Magazine article Variety

Greece Sets Incentive to Boost Filming

Magazine article Variety

Greece Sets Incentive to Boost Filming

Article excerpt

In A long-awaited measure to bolster a country fighting to recover from an ongoing economic crisis and seeking to reposition itself in the world economy, the Greek government has introduced a 25% cash rebate it hopes will attract foreign film productions to the Mediterranean nation.

Greece's new incentive is substantial. A total of €450 million ($547 million) has been allocated for the new program over the next six years, offering foreign productions a 25% rebate on all qualifying local spending, with a minimum spend of €100,000 (around $122,000) and a €5 million (roughly $6.1 million) cap.

"I think the impact will be huge," says Venia Vergou, director of the Hellenic Film Commission, who explains that the rebate will offer Greece a chance to capitalize on its rich natural and historic bounty. "We have amazing archaeological sites that no other European country has."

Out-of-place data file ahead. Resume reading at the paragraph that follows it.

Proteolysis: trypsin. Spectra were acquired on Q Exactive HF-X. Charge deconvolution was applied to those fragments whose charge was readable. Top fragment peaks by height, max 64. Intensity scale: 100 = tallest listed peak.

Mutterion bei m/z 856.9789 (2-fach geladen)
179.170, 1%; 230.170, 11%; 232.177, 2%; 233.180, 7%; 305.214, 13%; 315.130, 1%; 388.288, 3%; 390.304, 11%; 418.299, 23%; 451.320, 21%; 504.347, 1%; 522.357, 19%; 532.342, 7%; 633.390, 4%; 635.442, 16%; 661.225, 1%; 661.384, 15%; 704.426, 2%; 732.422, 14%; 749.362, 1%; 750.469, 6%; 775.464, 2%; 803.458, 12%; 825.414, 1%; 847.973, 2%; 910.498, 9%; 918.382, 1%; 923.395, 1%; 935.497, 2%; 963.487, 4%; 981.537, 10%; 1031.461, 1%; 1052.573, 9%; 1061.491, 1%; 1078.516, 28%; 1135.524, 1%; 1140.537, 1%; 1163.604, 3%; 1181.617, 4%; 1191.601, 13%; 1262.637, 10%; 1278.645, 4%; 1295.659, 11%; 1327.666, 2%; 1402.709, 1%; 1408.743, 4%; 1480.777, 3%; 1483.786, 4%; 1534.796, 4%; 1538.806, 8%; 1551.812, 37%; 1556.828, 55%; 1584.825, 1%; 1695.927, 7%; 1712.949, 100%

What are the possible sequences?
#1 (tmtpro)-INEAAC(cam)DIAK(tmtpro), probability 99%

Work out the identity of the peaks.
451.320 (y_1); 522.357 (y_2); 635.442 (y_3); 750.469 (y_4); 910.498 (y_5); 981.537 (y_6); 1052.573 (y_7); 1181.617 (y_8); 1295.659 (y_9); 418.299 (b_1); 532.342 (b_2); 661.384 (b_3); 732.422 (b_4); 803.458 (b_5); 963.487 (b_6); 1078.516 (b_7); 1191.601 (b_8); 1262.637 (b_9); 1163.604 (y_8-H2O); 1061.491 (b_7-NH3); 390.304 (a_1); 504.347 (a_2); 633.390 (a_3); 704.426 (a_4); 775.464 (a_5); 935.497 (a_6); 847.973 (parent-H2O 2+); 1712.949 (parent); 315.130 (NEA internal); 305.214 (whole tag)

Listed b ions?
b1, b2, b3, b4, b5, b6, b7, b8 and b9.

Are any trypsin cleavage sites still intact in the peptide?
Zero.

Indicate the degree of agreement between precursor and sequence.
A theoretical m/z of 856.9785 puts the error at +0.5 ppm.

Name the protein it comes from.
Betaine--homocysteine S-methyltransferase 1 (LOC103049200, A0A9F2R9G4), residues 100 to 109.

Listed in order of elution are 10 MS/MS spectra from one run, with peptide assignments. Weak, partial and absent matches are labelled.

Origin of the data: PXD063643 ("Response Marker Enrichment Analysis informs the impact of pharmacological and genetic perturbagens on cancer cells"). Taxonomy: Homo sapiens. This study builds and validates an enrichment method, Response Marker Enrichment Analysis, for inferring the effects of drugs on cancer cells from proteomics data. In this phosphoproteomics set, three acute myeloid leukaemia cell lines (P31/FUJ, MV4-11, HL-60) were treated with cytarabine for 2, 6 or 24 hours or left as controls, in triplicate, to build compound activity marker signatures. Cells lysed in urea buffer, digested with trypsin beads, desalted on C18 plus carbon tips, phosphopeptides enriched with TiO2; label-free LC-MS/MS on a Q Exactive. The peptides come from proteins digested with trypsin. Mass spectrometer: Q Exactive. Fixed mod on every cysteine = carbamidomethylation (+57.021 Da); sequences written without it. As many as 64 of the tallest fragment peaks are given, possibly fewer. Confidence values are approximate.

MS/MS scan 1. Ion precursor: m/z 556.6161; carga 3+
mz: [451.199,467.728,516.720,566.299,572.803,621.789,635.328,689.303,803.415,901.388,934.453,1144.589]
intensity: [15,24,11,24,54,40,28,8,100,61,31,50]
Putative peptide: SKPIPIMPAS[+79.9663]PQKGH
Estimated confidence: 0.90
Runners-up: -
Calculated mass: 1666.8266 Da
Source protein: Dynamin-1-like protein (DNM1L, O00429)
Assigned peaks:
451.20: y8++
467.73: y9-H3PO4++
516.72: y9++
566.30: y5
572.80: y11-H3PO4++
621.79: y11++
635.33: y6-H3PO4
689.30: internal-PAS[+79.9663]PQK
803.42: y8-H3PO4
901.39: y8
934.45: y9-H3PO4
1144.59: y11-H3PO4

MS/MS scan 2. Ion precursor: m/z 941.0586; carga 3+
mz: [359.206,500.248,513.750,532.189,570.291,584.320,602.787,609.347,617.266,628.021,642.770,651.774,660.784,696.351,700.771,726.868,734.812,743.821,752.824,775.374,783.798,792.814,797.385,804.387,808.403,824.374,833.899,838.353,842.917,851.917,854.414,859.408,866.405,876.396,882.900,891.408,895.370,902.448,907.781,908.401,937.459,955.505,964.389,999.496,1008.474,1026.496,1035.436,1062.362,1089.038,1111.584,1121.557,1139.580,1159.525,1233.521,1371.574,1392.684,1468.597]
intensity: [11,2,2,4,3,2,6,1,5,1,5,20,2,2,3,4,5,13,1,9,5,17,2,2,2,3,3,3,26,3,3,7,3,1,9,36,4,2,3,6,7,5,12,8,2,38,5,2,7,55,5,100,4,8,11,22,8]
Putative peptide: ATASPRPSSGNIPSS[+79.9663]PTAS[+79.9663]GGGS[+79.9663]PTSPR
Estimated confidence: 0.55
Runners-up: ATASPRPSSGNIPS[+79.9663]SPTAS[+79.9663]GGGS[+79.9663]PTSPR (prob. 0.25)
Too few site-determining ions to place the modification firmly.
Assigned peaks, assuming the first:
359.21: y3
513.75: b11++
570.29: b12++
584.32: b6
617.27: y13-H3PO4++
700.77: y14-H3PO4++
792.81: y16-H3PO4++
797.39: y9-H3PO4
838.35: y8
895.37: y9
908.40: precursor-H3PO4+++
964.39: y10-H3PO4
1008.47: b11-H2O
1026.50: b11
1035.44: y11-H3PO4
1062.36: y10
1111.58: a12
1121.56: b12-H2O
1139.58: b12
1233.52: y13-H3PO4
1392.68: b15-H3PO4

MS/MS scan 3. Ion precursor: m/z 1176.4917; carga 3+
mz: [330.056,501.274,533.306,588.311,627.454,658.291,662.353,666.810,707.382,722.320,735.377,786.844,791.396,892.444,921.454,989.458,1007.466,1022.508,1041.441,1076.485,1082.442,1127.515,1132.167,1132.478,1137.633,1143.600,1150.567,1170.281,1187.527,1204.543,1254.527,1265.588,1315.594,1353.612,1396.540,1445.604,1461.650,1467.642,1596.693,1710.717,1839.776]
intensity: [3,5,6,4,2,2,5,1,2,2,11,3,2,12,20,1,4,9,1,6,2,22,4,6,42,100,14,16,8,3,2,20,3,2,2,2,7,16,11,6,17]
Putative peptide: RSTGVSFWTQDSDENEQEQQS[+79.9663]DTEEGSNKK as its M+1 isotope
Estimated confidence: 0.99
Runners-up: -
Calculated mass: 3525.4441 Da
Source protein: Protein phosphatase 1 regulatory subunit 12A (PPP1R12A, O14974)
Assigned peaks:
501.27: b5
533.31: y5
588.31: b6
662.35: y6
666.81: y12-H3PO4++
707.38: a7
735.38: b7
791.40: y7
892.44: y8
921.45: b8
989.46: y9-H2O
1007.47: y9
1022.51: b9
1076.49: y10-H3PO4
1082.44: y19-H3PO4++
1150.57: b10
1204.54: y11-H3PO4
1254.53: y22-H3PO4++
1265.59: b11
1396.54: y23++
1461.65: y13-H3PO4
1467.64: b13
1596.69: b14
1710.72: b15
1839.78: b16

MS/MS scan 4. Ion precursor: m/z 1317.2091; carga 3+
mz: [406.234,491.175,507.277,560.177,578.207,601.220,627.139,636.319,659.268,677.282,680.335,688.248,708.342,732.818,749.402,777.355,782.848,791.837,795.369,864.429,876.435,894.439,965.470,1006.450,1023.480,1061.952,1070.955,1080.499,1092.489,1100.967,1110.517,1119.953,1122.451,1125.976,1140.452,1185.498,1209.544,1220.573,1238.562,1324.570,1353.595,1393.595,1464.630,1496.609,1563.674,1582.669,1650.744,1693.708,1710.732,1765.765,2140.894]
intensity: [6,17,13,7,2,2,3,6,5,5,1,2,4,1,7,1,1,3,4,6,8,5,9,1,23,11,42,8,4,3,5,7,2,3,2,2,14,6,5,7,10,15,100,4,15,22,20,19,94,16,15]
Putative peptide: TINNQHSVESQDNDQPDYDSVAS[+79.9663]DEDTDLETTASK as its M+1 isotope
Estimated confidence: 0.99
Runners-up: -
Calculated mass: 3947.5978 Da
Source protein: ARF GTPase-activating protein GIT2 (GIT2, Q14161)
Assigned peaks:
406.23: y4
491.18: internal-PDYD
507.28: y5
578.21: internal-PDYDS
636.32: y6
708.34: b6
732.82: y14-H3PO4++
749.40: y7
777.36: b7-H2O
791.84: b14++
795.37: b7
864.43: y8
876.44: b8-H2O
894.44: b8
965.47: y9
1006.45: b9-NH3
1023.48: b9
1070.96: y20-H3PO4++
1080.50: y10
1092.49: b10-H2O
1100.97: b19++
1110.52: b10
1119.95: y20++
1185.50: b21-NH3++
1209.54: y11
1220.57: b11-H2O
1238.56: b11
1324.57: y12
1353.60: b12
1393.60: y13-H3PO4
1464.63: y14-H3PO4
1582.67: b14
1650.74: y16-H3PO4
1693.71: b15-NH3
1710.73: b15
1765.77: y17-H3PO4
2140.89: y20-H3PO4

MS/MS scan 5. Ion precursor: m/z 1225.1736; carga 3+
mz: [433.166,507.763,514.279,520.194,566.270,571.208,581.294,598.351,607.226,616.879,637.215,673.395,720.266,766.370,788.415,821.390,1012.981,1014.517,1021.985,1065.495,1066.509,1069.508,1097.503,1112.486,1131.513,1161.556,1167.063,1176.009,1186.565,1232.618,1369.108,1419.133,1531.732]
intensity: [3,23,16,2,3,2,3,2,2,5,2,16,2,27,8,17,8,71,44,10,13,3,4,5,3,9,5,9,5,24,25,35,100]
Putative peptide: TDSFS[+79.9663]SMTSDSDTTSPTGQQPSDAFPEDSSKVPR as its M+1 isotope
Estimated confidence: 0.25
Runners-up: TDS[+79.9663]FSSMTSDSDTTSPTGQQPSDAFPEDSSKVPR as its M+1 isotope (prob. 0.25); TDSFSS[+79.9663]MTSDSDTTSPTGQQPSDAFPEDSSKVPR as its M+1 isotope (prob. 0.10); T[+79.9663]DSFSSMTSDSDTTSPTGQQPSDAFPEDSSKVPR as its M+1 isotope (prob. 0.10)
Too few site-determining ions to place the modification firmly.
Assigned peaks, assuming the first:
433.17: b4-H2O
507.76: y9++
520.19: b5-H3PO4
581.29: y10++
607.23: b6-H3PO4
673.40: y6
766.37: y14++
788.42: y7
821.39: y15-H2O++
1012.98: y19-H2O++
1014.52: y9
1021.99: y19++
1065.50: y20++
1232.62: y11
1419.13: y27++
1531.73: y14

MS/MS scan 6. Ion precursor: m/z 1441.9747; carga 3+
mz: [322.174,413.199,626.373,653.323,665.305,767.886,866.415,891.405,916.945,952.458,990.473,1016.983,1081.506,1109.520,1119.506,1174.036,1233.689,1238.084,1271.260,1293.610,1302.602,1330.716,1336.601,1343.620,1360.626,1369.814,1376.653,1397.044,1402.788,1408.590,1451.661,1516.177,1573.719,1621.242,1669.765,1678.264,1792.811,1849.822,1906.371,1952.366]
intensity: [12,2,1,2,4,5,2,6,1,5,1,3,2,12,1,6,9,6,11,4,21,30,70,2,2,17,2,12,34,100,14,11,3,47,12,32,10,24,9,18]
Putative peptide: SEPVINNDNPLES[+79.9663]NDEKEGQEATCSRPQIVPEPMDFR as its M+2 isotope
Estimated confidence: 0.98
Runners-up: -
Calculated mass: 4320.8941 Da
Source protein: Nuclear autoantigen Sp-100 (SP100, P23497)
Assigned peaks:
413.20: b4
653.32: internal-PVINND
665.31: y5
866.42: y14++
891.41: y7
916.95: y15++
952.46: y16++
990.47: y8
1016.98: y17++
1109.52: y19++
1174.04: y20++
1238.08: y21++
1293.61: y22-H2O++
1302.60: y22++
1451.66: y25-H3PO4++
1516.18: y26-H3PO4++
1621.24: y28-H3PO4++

In the past decade, Greece has struggled to attract high-profile foreign productions that were drawn to neighboring countries with competitive tax incentives. The most recent setback came last year, when "Mamma Mia! Here We Go Again" chose to shoot in Croatia. Vergou says the failure to attract the sequel to the iconic 2008 musical comedy that lensed on the Greek island of Skopelos was a particularly tough blow to the local film industry. "After losing 'Mamma Mia,' many people actually felt ... what that loss meant," she says.

American writer-director Steven Bernstein, who moved to Greece in 2016 and is building a film studio on the island of Syros, sees the incentive as an important sign of progress. …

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